Thursday, November 26, 2015

Happy Thanksgiving!

I want to thank all my readers who come to this blog.  I can't believe I've been doing this as long as I have.  Anyway, I wish everyone a Happy Thanksgiving.
 I guess since a picture of the Grumman Avenger is now a tradition here, I will post one. 
And this is a stuffed turkey.  I hope the one on your table is better looking than this one.

Enjoy the day.  Go Lions!

Wednesday, November 25, 2015

A Brief Stop at the Airport

I ended up getting out of work early tonight.  That gave me a little time to do some planewatching.  It was actually a pretty nice night for it.
 I caught this plane as I was getting out of my car.  It is a Van's RV-6 and is a homebuilt aircraft.  It is powered by a 180hp Lycoming engine which gives it a top speed of 210 miles per hour.  It can carry one passenger in addition to the pilot.
 One of the Cessnas I always see.
 And it is owned by the Michigan Flyers.
 I also see this Cessna fairly often.  I liked the light hough.
This is a Cessna 310 and it is my understanding that it needs some work.  It is still a pretty cool looking aircraft.

The E-2 Hawkeye

My other acquisition was this plane.
 The E-2 Hawkeye came out of the Navy's need for an Airborne Early Warning Aircraft.  It was the first plane designed from the wheels up for that role.  It was also able to be integrated into the Navy's Tactical Data System.  This enabled it to act as a command and control aircraft as well.
 I actually thought this was a relatively new aircraft but it first flew in 1960 after some difficulties on the part of Grumman.  The Navy wanted a plane that could fly off the older Essex carriers as well.  As it turns out, it never did.  That meant that Grumman had to cram a ton of electronics in a smaller airframe.  The plane reached operation capacity in 1964.
 The current version is the E-2D with more powerful electronics and engines.
This plane will serve a long time, I think.

The A-10 Thunderbolt II

So this was another of my new diecast acquisitions.  I've wanted one of the A-10 Thunderbolt for a while.  It is just too cool of an aircraft to pass up.
 So as I was looking at places that had them, I stumbled across one in markings for Selfridge Air Force Base.  That was basically the kicker as I could have one with a Michigan connection.  I don't think I've seen this serial number before but I have seen A-10s from Selfridge.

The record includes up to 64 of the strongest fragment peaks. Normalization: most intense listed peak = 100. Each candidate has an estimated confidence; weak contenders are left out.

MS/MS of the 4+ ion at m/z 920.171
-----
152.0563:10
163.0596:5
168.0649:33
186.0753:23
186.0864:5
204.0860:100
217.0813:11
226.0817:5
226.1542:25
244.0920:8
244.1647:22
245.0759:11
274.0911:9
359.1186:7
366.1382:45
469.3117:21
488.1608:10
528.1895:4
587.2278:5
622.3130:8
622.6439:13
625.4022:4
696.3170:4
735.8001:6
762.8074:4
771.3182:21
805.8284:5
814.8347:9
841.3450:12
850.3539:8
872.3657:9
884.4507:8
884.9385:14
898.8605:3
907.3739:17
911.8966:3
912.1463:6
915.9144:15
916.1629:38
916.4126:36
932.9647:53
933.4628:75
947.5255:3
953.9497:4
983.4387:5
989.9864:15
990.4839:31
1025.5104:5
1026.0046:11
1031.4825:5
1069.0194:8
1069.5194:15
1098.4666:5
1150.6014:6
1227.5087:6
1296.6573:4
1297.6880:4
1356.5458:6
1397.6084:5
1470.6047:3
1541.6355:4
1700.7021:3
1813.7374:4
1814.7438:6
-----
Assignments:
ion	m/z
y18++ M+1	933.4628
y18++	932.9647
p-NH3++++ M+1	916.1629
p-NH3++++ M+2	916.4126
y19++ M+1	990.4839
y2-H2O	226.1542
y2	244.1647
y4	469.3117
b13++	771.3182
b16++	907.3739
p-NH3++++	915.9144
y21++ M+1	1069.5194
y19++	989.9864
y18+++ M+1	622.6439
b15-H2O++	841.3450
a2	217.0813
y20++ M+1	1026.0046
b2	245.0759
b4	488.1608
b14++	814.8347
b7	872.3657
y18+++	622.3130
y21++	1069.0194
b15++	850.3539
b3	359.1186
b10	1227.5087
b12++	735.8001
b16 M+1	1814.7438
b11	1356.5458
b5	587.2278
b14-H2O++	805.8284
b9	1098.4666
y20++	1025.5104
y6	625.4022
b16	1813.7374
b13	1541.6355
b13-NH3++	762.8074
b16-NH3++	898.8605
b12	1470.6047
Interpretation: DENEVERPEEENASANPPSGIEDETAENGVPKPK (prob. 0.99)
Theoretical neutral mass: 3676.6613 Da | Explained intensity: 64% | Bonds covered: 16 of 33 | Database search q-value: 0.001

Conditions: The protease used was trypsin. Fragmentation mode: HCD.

The A-10 came into being as a result of the Air Force's A-X program in 1966 looking for a low cost attack aircraft.  The Air Force found that it lost too many aircraft in the close attack mission during the Vietnam War.    Fairchild-Republic ended up winning the contract.
 The A-10 first flew in 1972 and a total of 715 aircraft were produced with the last one rolling of the line in 1984.  It was designed with maximum survivability.  The pilot is encased in a titanium bathtub to protect him (or her) from small arms fire.  The engines have enough power that the plane could fly on one engine.  It can also fly with one tail (if necessary).  There is a story of one plane that had most of a wing shot off and it returned to base.  These planes have a long loiter time, so they can stick around.
 A shot of the engine and tails.
The main feature is the 20mm cannon.  Because most tanks are lightly armor on the top, it can do a fine job chewing them up.  The plane is very effective in its role but it basically has to fight for its existence.  While the official name is Thunderbolt II, the unofficial name is Warthog.

Tuesday, November 24, 2015

The SR-71 Blackbird

I ended up getting a new diecast model for my collection.  Actually I got a couple new models and I will post the others at some point.  It has actually been a while since I've gotten a new diecast model, so I was kind of happy.
 After the Soviet Union shot down the U-2 flown by Gary Powers in 1960, it was determined that a reconnaissance airplane needed more than the ability to fly high to protect it.   The CIA turned to the Skunk Works which was run by Kelly Johnson, to develop a high speed reconnaissance aircraft.
 The SR-71 developed out of the A-12 Program.  The A designator came from the CIA and was shortened for Archangel.  It competed against the Convair Kingfish and won.  Its development led to a number of new materials being developed because of its high speed.  It had a reported top speed of Mach 3.5 (although I've read that it was actually higher).  It holds the speed record for an air breathing aircraft.
Even though the CIA started the Project, the Air Force took over.   With that came a number of new requirements.  One of those requirements was that the aircraft would have stars on it.  The Skunk Works had to develop a high temperature paint for that.  The first flight was in 1964 and a total of 32 aircraft were produced.  The last flight was in 1994.

Sunday, November 22, 2015

And a Light to Guide Them

Since I was in the neighborhood, I decided to stop at the lighthouse.  It has actually been a while since I've been there.  Anyway....
 Built in 1829, the Fort Gratiot Light was the first in Michigan.  It is now the oldest surviving lighthouse.
 Believe it or not, it is still used as an active aid to navigation but it is now automated.
 It's a pretty cool looking light.
 and it was nice day.
 The tower is 85 feet tall and the light can be seen 21 nautical miles out.
A shot of the keepers house.

The Fleeing Algomarine

The ship that was really bringing me out of my shell was the Algomarine though.  It seems that she has become my official ship of winter.  It also seems that I should try to catch her as much as possible.
 Sadly, I spent too much time taking pictures of the Barker and I caught her at one of the last places where I could possibly catch her.  This is from the park that is next to the Fort Gratiot Lighthouse.
Oh well.  It was a nice day.